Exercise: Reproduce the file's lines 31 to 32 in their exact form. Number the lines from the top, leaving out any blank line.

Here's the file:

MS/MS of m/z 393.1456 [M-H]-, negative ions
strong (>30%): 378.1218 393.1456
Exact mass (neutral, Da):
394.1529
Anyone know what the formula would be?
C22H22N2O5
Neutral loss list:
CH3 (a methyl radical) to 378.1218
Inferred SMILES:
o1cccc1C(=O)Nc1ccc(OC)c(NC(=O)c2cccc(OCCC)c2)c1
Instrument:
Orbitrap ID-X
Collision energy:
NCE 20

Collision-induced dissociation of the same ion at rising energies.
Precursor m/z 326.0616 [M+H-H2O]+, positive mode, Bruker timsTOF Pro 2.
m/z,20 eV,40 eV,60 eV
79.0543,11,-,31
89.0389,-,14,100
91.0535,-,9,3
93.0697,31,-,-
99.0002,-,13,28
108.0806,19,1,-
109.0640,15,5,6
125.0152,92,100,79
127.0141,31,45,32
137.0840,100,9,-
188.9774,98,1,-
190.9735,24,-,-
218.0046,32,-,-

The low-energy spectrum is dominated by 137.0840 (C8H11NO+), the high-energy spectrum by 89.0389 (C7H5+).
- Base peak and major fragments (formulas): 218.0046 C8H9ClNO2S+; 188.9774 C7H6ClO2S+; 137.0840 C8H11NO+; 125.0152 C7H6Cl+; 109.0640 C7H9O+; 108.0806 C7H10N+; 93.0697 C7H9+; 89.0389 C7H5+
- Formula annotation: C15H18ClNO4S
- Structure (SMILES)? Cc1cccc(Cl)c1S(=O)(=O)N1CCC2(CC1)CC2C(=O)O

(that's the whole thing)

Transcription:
The low-energy spectrum is dominated by 137.0840 (C8H11NO+), the high-energy spectrum by 89.0389 (C7H5+).
- Base peak and major fragments (formulas): 218.0046 C8H9ClNO2S+; 188.9774 C7H6ClO2S+; 137.0840 C8H11NO+; 125.0152 C7H6Cl+; 109.0640 C7H9O+; 108.0806 C7H10N+; 93.0697 C7H9+; 89.0389 C7H5+